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Resources / Application Notes / Optics / How to Select the Right Light Pipe Homogenizing Rod
How to Select the Right Light Pipe Homogenizing Rod
Edmund Optics Inc.

How to Select the Right Light Pipe Homogenizing Rod

Light Pipe Homogenizing Rods

Much like optical fibers, light pipe homogenizing rods utilize total internal reflection (TIR) to transmit light from the entrance to the exit of the light pipe. The substrate’s refractive index is the only factor that influences the light pipe’s critical angle, which defines the angle of acceptance at which TIR will occur. Light pipes designed specifically for high NA, standard NA, and low NA light sources will have the same acceptance angle if designed with the same substrate.

The critical angle (θc) calculated using Equation 1:

Equation 1 (1)

In the case of an N-BK7 light pipe, the index of refraction at Helium’s d-line of 587.9nm is 1.517, resulting in a θc of 41°. If the incident angle is greater than θc, TIR will occur and light will be transmitted throughout the light pipe (Figure 1).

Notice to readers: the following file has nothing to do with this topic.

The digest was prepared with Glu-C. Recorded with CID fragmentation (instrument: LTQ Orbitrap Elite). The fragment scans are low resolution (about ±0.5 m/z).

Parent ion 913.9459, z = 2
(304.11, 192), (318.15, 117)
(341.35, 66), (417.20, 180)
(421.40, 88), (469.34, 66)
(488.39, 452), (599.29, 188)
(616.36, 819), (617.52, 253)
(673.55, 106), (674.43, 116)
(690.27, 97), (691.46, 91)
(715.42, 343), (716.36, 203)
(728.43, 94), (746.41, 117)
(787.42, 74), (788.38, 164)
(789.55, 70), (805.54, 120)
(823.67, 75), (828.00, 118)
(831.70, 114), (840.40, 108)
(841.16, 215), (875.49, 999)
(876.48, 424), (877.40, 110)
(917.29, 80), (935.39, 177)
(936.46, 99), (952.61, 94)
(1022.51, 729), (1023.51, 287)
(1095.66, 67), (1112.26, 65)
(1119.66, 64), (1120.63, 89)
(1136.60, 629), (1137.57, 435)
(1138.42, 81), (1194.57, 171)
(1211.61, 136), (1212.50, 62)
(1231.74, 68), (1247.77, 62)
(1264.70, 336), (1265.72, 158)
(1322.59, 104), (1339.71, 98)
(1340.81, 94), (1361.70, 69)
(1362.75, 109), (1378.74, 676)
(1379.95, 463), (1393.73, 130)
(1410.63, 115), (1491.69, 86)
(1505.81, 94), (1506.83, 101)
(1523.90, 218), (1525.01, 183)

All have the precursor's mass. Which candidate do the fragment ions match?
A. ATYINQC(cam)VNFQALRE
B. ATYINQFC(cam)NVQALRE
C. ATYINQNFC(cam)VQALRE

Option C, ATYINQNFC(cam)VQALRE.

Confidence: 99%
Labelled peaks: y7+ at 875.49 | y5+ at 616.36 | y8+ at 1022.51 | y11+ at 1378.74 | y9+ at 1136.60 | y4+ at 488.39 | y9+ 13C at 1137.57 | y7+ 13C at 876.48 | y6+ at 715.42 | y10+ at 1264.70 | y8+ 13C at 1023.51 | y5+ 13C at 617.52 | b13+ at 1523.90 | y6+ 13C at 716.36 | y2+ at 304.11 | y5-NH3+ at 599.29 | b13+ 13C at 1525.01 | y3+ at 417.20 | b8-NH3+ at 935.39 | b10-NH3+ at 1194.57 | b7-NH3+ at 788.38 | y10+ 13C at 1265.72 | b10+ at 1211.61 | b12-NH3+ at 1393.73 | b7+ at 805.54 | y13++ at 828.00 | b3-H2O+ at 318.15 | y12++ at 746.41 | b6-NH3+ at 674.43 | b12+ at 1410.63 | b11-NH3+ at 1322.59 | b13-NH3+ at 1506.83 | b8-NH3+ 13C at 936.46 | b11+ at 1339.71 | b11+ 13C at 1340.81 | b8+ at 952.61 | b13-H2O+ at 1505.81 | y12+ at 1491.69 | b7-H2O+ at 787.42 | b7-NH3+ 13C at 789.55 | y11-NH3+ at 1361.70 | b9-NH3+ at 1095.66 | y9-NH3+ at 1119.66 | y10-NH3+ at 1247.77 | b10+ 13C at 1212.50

Since light rays enter a light pipe at a variety of incident angles, the number of reflections inside the light pipe differs from ray to ray. The smallest incident angle, which is equal to θc, will have more reflections than light entering at an incident angle that is many times larger than θc within the same length light pipe (Figure 2).

Due to low NA light sources having a larger number of rays greater than θc than high NA light sources, low NA light pipes are longer than high NA light pipes, and are recommended for light sources with narrow beam divergence.

Note: Light pipes are not designed for use with collimated laser sources. To homogenize collimated light sources, Microlens Arrays or flat top laser beam shapers are recommended. Light pipes are ideal for homogenizing polychromatic sources that emit non-collimated light.

Total Internal Reflection in a Light Pipe Homogenizing Rod
Figure 1: Total Internal Reflection (TIR) in a Light Pipe Homogenizing Rod
Small Incident Angles Have More Reflections than Large Incident Angles
Figure 2: Small Incident Angles Have More Reflections than Large Incident Angles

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